Analysis of the various stress-responsive genes in VIGS cotton plants and the gene overexpressed Arabidopsis plants, showed that the novel cotton TOM1 gene of the GPCR domain, could be having a functional role in enhancing drought and cold stress tolerance in plants. In our previous research, we analysed the expression levels of four stress-responsive genes, such as CBL1, ABF4, RD29A, and SOS2 genes, in which we found that, all the genes were highly upregulated in the leaf tissues of the overexpressed plants compared to their wild types [16]. Similarly, we analyzed some known plant stress-responsive genes such as GhMYB, GhP5CS and GhSOD genes, all the genes were downregulated in the VIGS cotton plants but were upregulated in the wild and controlled plants under drought and cold stress conditions. The downregulation of the three cotton stress-responsive genes clearly explained the rise in concentration of the oxidants and a decrease in antioxidant enzymes concentration in the leaves of the VIGS cotton plants under stress conditions.

Conclusions

The findings of this research work have revealed that the plant GPCR protein plays a significant role in enhancing drought and cold stress tolerance. The transgenic lines exhibited higher CMS as evident by the low level of ion leakage under drought and cold stress conditions. Similarly, there was a low level of water loss on the excised leaves of the transgenic lines, with a high level of leaf saturation, as evaluated through SLW. When plants are exposed to any abiotic stress condition, the ROS production and its delicate balance within the cell is altered, increased ROS levels are lethal to the cell and can lead to cell death. The tolerant plants have been found to have the ability to induct more of the antioxidant enzymes to catalyze the ROS to non-toxic compounds, in the Gh_A07G0747 (TOM1) gene overexpressed lines, higher concentrations of the antioxidant enzymes were detected as compared to the wild type, further indicated that the gene had a functional role in enhancing drought and cold stress tolerance.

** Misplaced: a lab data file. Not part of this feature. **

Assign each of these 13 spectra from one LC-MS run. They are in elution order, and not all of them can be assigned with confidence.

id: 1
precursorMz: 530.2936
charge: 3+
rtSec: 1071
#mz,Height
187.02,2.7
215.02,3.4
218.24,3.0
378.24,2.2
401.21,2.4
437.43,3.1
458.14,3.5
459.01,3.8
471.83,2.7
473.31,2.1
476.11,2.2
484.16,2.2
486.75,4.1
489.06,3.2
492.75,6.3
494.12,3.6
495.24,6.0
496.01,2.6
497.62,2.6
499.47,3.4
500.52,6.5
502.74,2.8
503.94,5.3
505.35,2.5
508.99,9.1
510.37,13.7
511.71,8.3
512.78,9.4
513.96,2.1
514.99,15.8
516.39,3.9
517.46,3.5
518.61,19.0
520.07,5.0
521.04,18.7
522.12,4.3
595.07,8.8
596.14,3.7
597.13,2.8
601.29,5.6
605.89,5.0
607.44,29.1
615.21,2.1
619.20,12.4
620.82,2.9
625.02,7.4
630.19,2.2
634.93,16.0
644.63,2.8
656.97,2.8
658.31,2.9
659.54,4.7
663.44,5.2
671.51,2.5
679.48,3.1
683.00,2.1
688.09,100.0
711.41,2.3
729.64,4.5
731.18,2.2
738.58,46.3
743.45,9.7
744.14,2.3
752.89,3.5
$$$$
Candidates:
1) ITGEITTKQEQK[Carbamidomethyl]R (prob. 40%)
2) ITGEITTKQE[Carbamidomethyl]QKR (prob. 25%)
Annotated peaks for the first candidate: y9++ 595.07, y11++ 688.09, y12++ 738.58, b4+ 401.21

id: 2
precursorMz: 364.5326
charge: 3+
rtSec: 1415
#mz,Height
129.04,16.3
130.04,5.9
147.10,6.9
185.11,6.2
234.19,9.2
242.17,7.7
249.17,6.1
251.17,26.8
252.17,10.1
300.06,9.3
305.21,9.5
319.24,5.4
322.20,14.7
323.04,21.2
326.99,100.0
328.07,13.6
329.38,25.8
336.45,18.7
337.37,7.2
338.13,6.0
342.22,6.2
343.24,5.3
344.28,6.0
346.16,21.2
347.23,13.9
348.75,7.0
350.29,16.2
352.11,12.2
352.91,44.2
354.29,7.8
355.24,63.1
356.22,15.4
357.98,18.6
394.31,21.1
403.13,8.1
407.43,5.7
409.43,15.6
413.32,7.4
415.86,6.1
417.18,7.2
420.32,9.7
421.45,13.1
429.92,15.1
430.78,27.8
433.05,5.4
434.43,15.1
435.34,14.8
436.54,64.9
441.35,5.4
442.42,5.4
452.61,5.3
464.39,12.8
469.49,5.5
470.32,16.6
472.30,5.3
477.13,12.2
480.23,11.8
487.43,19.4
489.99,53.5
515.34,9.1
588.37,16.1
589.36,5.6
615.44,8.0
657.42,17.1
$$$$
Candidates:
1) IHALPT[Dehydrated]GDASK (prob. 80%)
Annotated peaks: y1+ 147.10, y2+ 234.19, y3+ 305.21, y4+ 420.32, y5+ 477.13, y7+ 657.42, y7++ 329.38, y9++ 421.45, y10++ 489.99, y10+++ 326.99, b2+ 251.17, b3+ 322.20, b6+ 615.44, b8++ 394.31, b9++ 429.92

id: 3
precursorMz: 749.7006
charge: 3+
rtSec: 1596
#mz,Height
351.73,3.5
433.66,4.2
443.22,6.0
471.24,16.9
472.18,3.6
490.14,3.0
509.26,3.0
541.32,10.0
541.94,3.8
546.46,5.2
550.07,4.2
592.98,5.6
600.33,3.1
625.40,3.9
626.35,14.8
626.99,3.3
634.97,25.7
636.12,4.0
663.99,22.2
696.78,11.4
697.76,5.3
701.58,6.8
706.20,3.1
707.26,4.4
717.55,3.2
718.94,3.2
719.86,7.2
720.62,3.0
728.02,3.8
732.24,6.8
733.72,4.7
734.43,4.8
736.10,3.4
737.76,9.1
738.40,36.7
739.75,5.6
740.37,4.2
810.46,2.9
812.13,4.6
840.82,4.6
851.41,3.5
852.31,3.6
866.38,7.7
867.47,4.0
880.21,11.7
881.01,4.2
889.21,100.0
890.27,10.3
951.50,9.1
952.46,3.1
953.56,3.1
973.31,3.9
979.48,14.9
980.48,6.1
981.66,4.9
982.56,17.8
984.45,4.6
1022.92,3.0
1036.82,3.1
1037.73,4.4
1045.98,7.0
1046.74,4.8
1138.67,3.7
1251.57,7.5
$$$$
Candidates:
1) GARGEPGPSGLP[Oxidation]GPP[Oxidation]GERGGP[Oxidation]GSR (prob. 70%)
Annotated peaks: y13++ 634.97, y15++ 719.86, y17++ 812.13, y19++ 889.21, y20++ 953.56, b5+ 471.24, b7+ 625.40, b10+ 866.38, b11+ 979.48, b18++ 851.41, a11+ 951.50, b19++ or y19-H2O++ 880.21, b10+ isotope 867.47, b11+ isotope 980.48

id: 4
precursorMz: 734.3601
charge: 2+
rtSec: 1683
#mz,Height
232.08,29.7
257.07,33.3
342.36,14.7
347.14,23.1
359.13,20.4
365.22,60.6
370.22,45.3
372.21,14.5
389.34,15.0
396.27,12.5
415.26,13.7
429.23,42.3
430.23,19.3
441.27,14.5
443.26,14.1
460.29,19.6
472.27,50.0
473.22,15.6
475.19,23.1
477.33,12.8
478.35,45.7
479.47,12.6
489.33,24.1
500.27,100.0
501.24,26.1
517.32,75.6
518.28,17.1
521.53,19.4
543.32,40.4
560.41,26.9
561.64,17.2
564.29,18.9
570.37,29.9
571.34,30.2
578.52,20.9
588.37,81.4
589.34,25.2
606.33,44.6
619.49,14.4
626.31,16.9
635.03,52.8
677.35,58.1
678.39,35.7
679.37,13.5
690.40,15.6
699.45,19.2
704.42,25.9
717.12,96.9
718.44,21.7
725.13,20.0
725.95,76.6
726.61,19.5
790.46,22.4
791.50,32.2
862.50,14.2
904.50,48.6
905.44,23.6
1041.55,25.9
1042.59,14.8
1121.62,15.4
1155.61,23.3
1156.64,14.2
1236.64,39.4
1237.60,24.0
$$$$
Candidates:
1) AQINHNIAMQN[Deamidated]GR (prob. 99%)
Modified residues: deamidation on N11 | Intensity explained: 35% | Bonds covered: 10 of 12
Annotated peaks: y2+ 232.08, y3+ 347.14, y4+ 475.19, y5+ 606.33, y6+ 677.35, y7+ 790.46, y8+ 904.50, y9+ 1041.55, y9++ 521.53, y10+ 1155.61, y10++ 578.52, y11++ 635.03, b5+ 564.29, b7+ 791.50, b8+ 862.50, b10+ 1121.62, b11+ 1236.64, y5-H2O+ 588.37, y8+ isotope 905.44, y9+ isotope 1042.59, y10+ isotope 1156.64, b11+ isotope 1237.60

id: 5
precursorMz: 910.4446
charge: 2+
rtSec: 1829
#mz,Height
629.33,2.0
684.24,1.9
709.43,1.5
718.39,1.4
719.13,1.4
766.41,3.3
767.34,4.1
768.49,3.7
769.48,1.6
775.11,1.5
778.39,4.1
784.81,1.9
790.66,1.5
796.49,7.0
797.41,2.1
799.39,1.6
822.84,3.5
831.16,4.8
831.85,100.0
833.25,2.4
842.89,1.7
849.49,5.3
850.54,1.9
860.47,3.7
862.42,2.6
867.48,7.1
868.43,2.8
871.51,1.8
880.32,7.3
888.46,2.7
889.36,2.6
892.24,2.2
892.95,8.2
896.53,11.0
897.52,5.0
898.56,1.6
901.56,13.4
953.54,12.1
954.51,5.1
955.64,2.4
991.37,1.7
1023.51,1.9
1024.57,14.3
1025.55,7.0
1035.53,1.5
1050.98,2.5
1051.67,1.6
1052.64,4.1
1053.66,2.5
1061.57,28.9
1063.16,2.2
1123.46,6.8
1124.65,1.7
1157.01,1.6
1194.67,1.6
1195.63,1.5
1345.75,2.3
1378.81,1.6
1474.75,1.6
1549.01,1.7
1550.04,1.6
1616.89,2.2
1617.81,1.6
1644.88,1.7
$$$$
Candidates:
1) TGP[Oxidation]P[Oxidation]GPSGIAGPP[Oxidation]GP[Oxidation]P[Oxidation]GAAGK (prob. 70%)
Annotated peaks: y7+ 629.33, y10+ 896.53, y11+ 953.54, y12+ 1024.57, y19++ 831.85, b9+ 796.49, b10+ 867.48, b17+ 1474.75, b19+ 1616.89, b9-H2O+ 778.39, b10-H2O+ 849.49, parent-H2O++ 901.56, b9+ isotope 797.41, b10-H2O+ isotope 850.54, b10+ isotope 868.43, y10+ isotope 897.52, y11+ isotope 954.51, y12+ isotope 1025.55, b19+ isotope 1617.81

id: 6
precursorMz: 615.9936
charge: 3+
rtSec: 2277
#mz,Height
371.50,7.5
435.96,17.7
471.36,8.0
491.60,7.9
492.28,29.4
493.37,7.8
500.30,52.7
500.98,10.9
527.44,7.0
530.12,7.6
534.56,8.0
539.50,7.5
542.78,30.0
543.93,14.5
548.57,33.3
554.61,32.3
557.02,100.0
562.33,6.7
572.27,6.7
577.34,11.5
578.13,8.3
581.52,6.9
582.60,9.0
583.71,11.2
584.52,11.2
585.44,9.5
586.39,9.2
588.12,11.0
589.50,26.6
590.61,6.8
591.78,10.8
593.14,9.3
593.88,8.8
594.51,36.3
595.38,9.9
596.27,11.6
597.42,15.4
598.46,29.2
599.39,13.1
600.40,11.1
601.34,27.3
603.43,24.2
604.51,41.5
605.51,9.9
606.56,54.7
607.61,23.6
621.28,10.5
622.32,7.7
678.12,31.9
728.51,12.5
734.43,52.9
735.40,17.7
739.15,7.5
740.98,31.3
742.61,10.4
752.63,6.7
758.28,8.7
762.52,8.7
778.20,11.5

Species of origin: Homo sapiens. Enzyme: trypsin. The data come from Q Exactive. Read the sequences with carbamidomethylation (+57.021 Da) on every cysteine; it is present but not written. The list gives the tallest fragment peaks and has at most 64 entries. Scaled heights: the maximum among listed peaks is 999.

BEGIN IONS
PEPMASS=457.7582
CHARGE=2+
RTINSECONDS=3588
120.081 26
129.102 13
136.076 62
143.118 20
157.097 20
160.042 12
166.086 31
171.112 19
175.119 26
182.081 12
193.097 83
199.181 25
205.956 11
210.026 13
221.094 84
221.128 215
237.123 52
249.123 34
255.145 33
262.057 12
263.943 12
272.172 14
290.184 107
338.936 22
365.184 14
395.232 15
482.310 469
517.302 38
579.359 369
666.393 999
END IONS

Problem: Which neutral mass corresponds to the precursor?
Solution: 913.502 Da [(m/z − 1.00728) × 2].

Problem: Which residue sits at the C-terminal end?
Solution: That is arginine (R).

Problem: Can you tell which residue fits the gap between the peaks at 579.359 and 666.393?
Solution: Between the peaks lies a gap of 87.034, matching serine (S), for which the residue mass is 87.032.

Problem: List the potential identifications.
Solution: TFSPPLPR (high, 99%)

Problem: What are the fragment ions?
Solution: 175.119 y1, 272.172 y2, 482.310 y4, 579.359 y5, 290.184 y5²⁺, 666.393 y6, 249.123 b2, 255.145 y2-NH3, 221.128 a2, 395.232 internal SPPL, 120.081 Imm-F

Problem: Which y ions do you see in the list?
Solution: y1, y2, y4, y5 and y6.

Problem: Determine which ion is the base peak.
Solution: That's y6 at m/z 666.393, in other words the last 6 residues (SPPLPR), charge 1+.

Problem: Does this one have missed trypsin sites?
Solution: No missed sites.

Methods

Identification and physiochemical property analysis of the TOM genes of the GPCR domain

Identification of the proteins encoded by the TOM genes of the GPCR domain was done by retrieving the PF06454 from the Pfam database. By use of the Pfam number, the TOM proteins for the three representative cotton species, Gossypium hirsutum, a tetraploid cotton genome was downloaded from Cotton Research Institute of Nanjing Agricultural University of China website (http://mascotton.njau.edu.cn), Gossypium raimondii genome from Phytozome 12 (http://www.phytozome.net/) and Gossypium arboreum was obtained from the Beijing Genome Institute of China (https://www.bgi.com/), with E-value < 0.01. The TOM domains were further confirmed by use of two online tools, SMART (http://smart.embl-heidelberg.de/) and ScanProsite tool (http://prosite.expasy.org/scanprosite/). Finally the physiochemical properties and subcellular localization prediction of the proteins encoded by the TOM genes were estimated by use of an online ExPASy Server tool (http://www.web.expasy.org/compute_pi/) and Wolfpsort (https://www.wolfpsort.hgc.jp/).

Phylogenetic analysis

The three cotton GPCRs protein sequences together with the protein sequences for A. thaliana, Oryza sativa and Theobroma cacao were used in investigating the evolutionary history by using the neighbor-joining (NJ) method [61]. The bootstrap consensus tree was done at 1000 replicates to represent the evolutionary history of the taxa analyzed trough MEGA6 (http://www.megasoftware.net/mega.html). The multiple sequence alignment was performed by the Muscle module a component of MEGA6, adopting the default parameters: with open gap = − 2.9; gap extension penalty = 1 and hydrophobicity multiplier = 1.2.

GO analysis, miRNA prediction and Cis-regulatory element analysis of the cotton GPCR proteins